Ruby is the July birthstone and 15th and 40 anniversary stone. Finely colored rubies are one of the most expensive of all gems, with the exception of rare colored diamonds. Because natural flawless ruby is virtually unheard of, synthetics are usually easy to spot! In addition to synthetics, common ruby imitators are spinel, rubellite tourmalines and pyrope garnets. In addition, garnet may be misrepresented as Almandine ruby, Australian ruby, Bohemian ruby, and Cape ruby, while spinel may be called Balas ruby and Ruby spinel. Tourmaline may be referred to as Siberian ruby. It was not until 1800 that ruby was recognized as a separate mineral; prior to 1800 red spinel and red garnet were designated as ruby, from the Latin which means rubens red. Chromium is the coloring agent for ruby and the "pigeon's blood" is a desirable color, red with a overtone of blue.
Famous rubies are distinguished because of their size or extraordinary beauty, are located in various museums and private collections. For example, the 167-carat Edwardes Ruby, named in honor of Major-General Sir Herbert Benjamin Edwardes (1819-68) who served for the British in India, is located in the British Museum of Natural History. The Smithsonian has the 137-carat Rosser Reeves Ruby, a star ruby, while the American Museum of Natural History has the 100-carat Edith Haggin de Long Ruby. The famous Black Prince's Ruby and Timur Ruby, both part of the British Crown Jewels, are in fact red spinels. The Smithsonian has a most spectacular star ruby over 138 carats, the Rosser Reeves Ruby, as well as a recent acquisition of the largest faceted ruby in their collection.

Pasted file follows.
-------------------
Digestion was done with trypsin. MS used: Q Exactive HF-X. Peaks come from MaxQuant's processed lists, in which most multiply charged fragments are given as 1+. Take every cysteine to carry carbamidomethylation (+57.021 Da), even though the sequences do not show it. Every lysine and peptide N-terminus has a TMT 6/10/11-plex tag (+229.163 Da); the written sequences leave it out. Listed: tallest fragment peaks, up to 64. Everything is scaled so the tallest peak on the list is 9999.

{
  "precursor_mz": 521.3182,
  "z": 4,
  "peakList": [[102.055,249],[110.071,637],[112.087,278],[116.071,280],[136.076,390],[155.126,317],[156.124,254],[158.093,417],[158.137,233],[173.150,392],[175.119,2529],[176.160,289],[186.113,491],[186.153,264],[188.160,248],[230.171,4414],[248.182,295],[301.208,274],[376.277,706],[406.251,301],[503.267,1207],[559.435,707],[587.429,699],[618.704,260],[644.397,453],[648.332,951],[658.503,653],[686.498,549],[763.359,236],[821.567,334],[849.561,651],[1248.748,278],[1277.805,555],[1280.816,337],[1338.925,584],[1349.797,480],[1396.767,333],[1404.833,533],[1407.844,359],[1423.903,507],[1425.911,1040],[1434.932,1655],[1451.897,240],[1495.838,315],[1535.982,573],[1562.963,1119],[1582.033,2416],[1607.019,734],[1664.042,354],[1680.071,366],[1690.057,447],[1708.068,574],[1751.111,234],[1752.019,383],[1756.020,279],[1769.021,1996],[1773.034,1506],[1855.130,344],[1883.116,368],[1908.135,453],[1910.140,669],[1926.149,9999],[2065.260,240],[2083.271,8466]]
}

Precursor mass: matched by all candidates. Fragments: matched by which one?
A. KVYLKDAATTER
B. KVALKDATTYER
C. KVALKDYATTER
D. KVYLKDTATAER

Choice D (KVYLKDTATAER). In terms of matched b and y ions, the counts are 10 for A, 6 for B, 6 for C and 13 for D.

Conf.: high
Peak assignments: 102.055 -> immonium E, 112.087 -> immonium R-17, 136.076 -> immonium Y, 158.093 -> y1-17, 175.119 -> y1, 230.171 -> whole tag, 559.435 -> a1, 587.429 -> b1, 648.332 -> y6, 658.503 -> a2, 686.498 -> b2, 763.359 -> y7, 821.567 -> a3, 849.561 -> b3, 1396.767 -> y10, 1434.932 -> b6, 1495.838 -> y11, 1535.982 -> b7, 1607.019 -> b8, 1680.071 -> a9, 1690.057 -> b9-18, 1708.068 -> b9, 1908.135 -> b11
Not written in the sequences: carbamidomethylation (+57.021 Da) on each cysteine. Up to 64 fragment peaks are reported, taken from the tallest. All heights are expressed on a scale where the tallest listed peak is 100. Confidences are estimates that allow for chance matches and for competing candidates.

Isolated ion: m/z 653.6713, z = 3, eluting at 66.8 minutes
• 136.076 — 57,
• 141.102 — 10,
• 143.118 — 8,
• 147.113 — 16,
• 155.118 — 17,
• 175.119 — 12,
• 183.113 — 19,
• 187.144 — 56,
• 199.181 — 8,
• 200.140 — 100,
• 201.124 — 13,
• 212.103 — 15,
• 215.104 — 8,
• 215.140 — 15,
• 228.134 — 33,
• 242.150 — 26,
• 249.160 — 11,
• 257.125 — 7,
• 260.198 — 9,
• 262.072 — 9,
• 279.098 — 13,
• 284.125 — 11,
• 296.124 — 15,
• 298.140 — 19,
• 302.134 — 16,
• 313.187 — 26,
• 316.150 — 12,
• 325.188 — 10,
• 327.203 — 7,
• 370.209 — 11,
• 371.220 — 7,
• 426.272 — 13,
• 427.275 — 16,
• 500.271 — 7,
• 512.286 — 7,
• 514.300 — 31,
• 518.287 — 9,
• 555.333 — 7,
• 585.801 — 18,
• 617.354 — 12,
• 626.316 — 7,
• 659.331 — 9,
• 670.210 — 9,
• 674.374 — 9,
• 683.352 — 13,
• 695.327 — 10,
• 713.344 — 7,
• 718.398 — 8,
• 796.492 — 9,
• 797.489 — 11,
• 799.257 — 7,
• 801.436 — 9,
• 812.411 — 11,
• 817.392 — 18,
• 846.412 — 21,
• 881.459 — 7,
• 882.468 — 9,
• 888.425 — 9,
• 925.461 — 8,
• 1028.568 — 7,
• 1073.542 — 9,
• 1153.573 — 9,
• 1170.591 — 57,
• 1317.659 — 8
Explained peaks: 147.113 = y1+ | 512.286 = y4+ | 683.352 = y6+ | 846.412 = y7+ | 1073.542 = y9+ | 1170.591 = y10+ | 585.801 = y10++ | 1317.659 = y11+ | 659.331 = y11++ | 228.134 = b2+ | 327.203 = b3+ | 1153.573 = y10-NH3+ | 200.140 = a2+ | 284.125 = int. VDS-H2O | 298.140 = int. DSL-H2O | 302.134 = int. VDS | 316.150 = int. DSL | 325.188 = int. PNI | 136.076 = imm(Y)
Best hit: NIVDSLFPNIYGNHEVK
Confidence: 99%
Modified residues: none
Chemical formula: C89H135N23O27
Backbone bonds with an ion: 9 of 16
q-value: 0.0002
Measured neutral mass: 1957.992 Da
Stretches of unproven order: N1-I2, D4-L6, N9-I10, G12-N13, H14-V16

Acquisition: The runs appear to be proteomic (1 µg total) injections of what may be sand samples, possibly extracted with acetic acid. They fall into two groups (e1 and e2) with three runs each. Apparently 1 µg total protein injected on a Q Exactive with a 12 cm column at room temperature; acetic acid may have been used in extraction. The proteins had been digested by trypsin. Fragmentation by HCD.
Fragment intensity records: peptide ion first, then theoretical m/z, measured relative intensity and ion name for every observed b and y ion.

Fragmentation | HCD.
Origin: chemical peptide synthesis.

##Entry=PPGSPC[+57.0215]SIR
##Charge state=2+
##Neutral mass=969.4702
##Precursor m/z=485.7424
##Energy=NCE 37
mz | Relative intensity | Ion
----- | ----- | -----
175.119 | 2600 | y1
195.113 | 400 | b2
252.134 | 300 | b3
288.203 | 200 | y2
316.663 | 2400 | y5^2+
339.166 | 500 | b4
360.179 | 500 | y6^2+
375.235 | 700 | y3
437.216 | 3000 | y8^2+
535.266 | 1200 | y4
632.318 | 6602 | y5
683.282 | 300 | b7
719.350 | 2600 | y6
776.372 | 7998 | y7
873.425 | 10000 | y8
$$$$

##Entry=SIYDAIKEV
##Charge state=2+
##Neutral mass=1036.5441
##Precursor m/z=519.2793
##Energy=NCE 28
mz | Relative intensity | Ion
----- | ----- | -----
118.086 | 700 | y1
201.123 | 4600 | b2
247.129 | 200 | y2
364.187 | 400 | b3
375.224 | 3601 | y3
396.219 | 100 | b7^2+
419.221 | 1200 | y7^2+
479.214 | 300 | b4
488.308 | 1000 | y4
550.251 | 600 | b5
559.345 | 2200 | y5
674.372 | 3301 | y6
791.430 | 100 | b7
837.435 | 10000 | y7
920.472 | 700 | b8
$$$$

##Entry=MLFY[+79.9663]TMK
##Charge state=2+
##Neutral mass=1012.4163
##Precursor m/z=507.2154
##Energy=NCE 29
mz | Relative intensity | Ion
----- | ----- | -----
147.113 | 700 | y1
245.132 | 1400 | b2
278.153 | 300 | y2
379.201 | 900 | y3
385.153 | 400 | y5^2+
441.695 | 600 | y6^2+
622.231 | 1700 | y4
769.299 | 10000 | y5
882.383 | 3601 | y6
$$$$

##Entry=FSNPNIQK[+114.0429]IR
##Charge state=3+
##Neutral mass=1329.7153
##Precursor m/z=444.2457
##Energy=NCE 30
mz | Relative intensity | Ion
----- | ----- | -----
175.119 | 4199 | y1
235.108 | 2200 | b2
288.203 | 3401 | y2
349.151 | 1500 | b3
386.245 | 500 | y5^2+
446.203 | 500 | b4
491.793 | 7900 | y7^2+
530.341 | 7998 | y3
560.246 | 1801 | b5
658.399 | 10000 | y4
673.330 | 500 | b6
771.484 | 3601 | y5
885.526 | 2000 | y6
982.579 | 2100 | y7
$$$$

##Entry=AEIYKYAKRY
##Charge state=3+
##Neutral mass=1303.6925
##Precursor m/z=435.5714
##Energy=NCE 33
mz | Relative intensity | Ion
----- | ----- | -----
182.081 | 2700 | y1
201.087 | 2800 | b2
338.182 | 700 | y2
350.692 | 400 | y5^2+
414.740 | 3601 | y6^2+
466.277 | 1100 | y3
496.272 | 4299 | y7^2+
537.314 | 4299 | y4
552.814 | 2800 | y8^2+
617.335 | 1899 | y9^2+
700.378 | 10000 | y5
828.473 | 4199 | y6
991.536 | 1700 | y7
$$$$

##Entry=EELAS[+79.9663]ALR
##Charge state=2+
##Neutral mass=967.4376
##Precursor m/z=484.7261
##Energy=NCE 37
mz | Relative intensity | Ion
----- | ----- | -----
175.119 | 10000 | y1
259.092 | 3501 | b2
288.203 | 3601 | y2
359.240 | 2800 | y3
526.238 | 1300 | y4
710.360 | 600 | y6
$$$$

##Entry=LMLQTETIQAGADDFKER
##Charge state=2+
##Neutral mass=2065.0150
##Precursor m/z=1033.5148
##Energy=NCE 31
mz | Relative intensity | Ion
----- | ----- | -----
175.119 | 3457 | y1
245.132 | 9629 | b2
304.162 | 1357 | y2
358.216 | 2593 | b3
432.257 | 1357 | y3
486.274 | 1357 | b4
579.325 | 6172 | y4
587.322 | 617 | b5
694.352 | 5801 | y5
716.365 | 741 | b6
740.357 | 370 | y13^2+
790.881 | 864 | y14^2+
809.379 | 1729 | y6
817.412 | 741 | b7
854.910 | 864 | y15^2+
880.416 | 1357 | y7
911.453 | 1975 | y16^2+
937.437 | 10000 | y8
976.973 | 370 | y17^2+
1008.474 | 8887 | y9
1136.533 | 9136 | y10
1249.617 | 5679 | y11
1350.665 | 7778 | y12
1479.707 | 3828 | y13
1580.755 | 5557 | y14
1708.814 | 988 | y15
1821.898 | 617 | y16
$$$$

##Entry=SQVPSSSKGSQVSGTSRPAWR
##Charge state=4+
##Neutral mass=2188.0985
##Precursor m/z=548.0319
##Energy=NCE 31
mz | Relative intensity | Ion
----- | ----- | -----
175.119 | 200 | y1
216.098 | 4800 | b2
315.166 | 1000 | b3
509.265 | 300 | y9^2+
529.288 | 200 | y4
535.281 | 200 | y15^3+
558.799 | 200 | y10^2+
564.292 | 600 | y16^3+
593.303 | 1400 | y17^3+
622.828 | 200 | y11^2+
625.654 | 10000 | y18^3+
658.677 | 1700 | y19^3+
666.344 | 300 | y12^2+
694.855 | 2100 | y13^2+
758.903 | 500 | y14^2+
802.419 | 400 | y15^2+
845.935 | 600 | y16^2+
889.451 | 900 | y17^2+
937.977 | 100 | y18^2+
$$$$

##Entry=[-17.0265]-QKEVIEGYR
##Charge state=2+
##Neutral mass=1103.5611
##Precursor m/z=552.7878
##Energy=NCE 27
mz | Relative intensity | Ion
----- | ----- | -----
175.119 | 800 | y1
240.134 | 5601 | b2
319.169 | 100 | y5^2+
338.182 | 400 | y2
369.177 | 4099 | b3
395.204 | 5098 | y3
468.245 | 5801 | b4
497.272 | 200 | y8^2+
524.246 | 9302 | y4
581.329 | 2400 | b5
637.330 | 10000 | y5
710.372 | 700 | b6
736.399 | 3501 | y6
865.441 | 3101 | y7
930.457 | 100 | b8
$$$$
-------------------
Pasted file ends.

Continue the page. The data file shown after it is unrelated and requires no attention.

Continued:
Although gem treatment and enhancement probably go back several thousand years, modern methods for heat treating sapphire rough arrived by 1920, with ovens capable of reaching the necessary temperatures of over 1500° C. Virtually all rubies and sapphires sold today are heat treated for color and clarity enhancement, with the exception of stones mined prior to 1975, that have not been subsequently treated.
The best quality rubies comes from Mogok in Myanmar (Burma), India and Vietnam. In addition to the more famous US sapphire sites in Montana, another location is found in Minnesota, according to the web authors at the University of Minnesota, Duluth.
Colored stones, such as ruby and sapphire, lack a universally-accepted system of quality analysis needed to arrive at logical price structures. However natural Burmese stones in 1/2 to 1 carat sizes with slightly purplish red colour and good clarity range from $400 to $3200 per carat in today's market.